Road repairs bill soar


The cost of fixing all the potholes in England and Wales has now shot up to an estimated £12bn, according to a report out today.

And the Asphalt Industry Alliance said in its 19th Annual Local Authority Road Maintenance survey that the damage caused by this winter's record rainfall is likely to thwart a lot of the work done filling in more than two million potholes last year.

The £12bn one-time cost to get the local road network back into a reasonable condition is up from last year's estimate of £10.5bn.

According to the survey, which was completed by 74 per cent of local authorities responsible for roads in England and Wales, it will take 12 years to clear the backlog, not including London – and an incredible 14 years in London alone.

The news comes in spite of a 20 per cent drop in the shortfall in annual road maintenance budgets reported by local authorities, down from an average of £6.2m to £5.1m per authority in England, because they invested more in their road-maintenance programmes last year to try to catch up on necessary work following the previous wet winter.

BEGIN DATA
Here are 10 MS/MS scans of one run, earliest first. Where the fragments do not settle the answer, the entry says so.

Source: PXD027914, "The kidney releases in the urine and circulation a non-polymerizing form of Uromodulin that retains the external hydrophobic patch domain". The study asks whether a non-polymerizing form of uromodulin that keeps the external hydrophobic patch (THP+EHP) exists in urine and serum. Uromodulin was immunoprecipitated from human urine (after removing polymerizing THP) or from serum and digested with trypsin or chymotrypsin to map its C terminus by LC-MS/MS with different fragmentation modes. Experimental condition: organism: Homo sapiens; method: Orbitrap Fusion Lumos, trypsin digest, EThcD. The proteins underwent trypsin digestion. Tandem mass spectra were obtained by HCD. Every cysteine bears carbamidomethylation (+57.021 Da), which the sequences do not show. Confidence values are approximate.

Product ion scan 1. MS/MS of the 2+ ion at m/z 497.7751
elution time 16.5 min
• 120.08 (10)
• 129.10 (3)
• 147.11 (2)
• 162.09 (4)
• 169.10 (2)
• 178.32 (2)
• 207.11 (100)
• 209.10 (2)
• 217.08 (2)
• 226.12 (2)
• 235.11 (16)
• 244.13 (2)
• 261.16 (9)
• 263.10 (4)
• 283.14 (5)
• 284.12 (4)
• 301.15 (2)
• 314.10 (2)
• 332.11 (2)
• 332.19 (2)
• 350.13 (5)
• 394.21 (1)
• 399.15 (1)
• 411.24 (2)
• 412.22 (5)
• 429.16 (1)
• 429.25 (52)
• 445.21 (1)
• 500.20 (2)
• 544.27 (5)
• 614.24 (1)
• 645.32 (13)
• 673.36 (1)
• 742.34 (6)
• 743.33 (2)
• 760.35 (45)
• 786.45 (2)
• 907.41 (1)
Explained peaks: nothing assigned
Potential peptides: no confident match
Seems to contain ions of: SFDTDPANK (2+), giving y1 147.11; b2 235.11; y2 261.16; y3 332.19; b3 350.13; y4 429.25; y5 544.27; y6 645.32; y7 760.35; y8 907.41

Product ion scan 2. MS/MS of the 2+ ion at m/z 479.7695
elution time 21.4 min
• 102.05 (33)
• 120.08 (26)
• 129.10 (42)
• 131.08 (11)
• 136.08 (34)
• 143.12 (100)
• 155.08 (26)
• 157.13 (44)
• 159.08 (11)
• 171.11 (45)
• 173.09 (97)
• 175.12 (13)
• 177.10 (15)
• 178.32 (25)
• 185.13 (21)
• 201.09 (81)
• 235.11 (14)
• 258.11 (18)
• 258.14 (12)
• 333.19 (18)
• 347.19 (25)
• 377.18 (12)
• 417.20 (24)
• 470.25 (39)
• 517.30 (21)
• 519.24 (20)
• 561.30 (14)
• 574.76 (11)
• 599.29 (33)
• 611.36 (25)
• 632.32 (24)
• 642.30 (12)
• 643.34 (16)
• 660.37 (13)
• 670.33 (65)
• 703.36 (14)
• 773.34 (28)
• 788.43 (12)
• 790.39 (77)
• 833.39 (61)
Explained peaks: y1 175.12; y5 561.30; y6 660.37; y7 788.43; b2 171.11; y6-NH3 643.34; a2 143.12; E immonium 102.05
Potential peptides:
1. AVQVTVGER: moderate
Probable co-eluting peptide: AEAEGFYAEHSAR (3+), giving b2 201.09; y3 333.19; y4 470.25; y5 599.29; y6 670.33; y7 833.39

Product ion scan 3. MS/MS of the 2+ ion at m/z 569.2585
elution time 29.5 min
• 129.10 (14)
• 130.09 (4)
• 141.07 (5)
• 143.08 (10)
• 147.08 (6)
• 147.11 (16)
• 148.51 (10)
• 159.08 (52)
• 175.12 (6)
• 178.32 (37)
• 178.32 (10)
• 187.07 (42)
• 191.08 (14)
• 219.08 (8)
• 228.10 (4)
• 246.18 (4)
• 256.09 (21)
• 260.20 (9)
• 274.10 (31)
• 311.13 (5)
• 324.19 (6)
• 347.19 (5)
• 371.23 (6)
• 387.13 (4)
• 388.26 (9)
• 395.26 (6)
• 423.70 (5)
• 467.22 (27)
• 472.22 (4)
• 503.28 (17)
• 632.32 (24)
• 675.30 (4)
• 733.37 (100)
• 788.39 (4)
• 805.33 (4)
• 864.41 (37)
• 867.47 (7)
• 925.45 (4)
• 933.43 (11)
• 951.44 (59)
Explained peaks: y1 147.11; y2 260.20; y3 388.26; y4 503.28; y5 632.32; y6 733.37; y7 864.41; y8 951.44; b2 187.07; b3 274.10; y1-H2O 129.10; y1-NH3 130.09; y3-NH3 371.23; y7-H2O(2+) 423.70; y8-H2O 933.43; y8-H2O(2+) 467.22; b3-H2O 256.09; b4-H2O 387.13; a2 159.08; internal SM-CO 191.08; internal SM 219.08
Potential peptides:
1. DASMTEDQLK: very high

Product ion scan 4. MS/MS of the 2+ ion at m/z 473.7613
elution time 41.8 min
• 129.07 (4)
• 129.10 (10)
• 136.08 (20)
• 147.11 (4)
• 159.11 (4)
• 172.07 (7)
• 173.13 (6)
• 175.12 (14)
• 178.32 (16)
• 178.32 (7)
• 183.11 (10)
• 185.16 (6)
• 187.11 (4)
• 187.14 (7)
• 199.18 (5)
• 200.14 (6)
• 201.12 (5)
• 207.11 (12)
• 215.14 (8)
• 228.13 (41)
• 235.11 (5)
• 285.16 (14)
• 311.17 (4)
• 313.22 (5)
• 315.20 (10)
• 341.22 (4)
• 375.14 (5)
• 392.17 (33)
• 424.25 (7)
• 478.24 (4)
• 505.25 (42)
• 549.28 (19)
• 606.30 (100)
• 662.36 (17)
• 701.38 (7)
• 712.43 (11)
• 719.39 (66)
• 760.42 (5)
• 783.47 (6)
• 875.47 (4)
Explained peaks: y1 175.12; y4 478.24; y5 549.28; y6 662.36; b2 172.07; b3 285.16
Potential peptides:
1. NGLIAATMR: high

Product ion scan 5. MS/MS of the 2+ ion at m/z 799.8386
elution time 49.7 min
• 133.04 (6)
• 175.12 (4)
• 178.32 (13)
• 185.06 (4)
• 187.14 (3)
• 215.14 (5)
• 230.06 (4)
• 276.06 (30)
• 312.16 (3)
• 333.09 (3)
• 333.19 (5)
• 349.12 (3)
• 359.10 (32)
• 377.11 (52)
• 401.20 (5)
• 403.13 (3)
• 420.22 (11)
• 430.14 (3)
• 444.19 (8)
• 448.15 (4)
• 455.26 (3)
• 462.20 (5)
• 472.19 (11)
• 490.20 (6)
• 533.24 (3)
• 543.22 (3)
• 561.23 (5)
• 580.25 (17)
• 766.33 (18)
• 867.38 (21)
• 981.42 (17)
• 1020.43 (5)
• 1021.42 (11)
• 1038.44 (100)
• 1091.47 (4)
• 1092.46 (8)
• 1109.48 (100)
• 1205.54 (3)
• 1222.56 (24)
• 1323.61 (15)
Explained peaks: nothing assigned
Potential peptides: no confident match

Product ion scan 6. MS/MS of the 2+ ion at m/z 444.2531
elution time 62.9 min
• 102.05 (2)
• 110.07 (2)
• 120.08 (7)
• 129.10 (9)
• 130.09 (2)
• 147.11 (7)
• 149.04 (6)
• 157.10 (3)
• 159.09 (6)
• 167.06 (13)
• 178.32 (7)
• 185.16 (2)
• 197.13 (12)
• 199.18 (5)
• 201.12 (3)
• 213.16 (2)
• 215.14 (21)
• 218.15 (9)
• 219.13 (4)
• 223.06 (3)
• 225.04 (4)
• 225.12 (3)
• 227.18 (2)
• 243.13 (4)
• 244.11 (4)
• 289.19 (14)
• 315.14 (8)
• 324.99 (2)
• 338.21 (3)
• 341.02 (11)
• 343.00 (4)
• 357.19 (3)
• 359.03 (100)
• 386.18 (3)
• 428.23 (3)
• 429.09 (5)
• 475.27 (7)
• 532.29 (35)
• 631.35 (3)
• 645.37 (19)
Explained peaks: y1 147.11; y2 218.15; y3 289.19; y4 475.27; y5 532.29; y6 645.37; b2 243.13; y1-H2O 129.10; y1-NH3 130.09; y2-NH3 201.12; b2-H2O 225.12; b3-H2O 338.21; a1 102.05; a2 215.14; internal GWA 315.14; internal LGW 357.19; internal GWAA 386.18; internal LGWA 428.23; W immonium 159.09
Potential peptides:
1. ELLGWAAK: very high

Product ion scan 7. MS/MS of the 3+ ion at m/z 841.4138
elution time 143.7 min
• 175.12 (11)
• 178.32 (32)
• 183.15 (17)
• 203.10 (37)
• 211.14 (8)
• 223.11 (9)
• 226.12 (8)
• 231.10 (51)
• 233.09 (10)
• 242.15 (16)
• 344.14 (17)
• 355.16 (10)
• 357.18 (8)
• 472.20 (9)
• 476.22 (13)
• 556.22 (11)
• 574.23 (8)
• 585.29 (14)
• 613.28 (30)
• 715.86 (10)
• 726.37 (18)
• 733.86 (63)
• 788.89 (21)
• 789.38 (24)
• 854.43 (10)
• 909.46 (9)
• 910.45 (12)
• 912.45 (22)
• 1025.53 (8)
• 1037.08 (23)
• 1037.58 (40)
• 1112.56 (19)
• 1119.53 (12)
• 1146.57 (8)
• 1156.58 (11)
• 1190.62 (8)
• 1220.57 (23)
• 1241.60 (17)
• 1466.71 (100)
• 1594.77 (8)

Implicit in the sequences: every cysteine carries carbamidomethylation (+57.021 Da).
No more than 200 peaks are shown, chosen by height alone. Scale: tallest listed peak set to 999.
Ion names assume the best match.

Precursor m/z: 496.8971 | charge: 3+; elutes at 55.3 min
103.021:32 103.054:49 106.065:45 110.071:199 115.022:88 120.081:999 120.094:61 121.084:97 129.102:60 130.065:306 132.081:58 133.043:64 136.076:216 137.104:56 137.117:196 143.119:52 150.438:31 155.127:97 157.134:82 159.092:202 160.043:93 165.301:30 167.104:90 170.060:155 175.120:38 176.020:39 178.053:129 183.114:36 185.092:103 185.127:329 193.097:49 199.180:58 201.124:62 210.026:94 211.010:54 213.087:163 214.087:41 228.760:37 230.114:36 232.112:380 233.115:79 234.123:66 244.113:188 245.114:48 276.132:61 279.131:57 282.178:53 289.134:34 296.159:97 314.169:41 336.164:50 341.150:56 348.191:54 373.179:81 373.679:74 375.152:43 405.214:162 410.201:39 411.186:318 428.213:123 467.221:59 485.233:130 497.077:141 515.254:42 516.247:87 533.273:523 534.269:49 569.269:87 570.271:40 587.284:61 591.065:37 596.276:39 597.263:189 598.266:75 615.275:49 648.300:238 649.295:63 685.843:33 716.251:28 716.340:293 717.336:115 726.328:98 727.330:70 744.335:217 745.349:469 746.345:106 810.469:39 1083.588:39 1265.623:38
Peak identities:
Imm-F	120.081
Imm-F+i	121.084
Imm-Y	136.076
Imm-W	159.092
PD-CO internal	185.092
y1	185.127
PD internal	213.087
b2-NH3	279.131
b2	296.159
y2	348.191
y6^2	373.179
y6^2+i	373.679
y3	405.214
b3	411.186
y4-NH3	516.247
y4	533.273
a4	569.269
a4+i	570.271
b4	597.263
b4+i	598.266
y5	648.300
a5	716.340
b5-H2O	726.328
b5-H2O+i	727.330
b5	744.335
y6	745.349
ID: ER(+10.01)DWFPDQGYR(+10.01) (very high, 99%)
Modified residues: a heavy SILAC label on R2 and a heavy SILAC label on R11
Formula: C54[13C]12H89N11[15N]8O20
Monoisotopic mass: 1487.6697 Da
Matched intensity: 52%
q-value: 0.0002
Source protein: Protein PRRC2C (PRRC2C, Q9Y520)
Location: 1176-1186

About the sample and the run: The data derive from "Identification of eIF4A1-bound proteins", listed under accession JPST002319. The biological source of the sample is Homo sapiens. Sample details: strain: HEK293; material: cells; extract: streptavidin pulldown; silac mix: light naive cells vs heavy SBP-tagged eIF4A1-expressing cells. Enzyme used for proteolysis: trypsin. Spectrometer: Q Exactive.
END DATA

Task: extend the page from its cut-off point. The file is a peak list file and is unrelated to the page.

Alliance chairman Alan Mackenzie urged the government to bring in an "invest to save" policy, saying: "These figures are disappointing for everyone who has worked hard together on the Highway Maintenance Efficiency Programme (HMEP) initiated by the Department for Transport.

"It's thanks to HMEP that so many highways departments have successfully made the case to their councils to invest in more repair to avoid further deterioration and costs. To see that work washed away is discouraging to say the least.

"The government has recently made significant additional funds available to help combat the results of the relentless rainfall this winter, but money spent on repairing damage never goes as far as money invested in planned, preventative maintenance. It costs at least 20 times more per square metre to fill a pothole than it does to resurface a road."

ITV News quoted the Local Government Association as saying the country faced a "roads crisis escalating at an alarming pace".